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EMBO J. 1996 Nov 15;15(22):6290-300.

Direct study of DNA-protein interactions in repressed and active chromatin in living cells.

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Department of Biochemistry and Molecular Biology and The Center for Gene Regulation, The Pennsylvania State University, University Park 16802, USA.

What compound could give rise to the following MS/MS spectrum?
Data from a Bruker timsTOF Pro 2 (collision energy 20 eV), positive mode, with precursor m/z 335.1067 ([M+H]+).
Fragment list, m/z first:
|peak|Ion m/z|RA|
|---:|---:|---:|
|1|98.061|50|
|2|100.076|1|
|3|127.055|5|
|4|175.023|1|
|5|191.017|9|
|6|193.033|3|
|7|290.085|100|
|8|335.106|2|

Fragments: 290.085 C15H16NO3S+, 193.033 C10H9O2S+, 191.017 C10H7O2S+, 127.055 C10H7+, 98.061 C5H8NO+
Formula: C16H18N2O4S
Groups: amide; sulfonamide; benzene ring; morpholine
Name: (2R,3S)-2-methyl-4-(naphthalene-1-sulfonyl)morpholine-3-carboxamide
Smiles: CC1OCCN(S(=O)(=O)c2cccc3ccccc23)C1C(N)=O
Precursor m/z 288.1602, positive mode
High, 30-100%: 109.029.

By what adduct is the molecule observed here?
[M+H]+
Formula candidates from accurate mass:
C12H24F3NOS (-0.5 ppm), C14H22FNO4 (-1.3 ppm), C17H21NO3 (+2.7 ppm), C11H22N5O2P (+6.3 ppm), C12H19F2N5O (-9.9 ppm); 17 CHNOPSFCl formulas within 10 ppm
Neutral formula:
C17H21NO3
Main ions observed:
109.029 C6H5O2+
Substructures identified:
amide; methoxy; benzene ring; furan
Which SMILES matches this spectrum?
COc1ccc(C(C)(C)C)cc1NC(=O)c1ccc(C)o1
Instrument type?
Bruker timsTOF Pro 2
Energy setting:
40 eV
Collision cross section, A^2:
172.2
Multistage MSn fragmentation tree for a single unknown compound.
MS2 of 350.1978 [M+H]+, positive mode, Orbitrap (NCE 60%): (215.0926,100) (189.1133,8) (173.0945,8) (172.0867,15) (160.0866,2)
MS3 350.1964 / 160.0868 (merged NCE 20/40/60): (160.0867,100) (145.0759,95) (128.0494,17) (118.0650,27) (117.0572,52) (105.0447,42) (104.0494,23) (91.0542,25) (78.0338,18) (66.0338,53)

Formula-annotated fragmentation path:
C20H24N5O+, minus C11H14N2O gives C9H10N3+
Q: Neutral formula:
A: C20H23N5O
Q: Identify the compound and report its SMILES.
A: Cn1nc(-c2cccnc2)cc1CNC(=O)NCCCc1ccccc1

Current methods for analysis of chromatin architecture are invasive, utilizing chemicals or nucleases that damage DNA, making detection of labile constituents and conclusions about true in vivo structure problematic. We describe a sensitive assay of chromatin structure which is performed in intact, living yeast. The approach utilizes expression of SssI DNA methyltransferase (MTase) in Saccharomyces cerevisiae to provide an order-of-magnitude increase in resolution over previously introduced MTases. Combining this resolution increase with the novel application of a PCR-based, positive chemical display of modified cytosines provides a significant advance in the direct study of DNA-protein interactions in growing cells that enables quantitative footprinting. The validity and efficacy of the strategy are demonstrated in mini-chromosomes, where positioned nucleosomes and a labile, operator-bound repressor are detected. Also, using a heterologous system to study gene activation, we show that in vivo hormone occupancy of the estrogen receptor is required for maximal site-specific DNA binding, whereas, at very high receptor-expression levels, hormone-independent partial occupancy of an estrogen-responsive element was observed. Receptor binding to a palindromic estrogen-responsive element leads to a footprint with strand-specific asymmetry, which is explicable by known structural information.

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